Characterisation of mini-tablets – Pediatrics

Mini-tablets are a pharmaceutical dosage form with a diameter of typically ≤ 3 mm. This is a potential dosage form for pediatrics since the small size of mini-tablets can ease the swallowing of medicines. In recent years there has been an increasing demand for research and development concerning child-appropriate dosage forms. The goals are to improve the availability of approved medicines for children and increase the knowledge of medication use in the pediatric population. An important step in the manufacturing process is assessing the quality of the final product. Until know there has been an insufficient availability of standardized evaluation procedures concerning mini-tablets in the pharmacopoeias.

The aim of the study was to evaluate whether the disintegration and dissolution methods used in this present study could be recommended for usage in future evaluation procedures on mini-tablets. An additional aim was to assess the impact of compaction pressure (50 or 150 MPa), compaction speed (20 or 50 strokes/min) and amount of model drug (1 or 10 % w/w) on the characteristics of the mini-tablets. Furthermore, the drug-binding tendency of three membrane filters; Polytetrafluoroethylene (PTFE), Polyvinylidene fluoride (PVDF) and Nylon was investigated to evaluate which filter/filters that could be recommended for usage in future dissolution tests.

Mini-tablets were produced in a single-punch tablet press and sodium salicylate served as the model drug compound. The following tablet characterization tests were performed to assess the characteristics of the final products: uniformity of weight, uniformity of content, radial tensile strength, friability and disintegration and dissolution tests. Dissolution tests were performed on a mini paddle apparatus and compared with results retrieved from a conventional paddle apparatus. A petri dish filled with 40 mL phosphate saline buffer was used as the experimental set up in the disintegration tests.

All six batches passed the disintegration test and the test for uniformity of weight. Radial tensile strength was only determined on tablet batches produced at 150 MPa, and these batches also passed the friability test. Four out of six batches displayed an insufficient homogeneity in the initial tests for content uniformity. In the dissolution tests, usage of the mini paddle and the standard paddle equipment resulted in similar dissolution profiles. When evaluating the membrane filters, the highest drug recoveries were obtained with the PTFE and PVDF filters. The PVDF and PTFE filters can be recommended for usage in future dissolution tests due to their low drug binding- tendencies. Saturation of the PTFE and PVDF filters had no significant effect (p>0.05) on the drug recovery.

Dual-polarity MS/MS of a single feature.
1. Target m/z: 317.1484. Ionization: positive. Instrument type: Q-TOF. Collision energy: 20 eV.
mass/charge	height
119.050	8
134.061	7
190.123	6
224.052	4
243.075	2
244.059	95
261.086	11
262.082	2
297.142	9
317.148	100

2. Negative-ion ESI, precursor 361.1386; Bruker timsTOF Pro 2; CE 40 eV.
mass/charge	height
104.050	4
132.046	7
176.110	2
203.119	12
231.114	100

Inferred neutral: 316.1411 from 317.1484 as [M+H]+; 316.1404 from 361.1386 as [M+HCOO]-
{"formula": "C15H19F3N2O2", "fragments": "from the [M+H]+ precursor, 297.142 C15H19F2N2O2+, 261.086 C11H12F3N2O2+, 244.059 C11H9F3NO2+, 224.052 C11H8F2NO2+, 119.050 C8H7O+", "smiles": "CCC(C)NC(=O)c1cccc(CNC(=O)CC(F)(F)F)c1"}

Only the two batches produced at 150 MPa were subjected to all characterization tests while the fragileness of the other four batches made them unsuitable as pharmaceutical dosage forms. The compaction pressure had the greatest impact on the characteristics of the mini-tablets. No correlations were detected when analyzing the impact of compaction speed or the impact of concentration of model drug on the tablet characteristics.

The disintegration method used in this present study is a potential method for future characterization tests on mini-tablets. To further evaluate the suitability of this method, comparisons of different procedures must be made in future characterization studies on mini-tablets. The dissolution method used in this present study can be recommended for future characterization tests. The development of a dissolution procedure is dependent on the characteristics of the investigated drug compound. It is important to assess the physical and chemical characteristics of the mini-tablet when determining the different settings of the dissolution test. Download the full thesis here: characterization-of-minitablets-1.pdf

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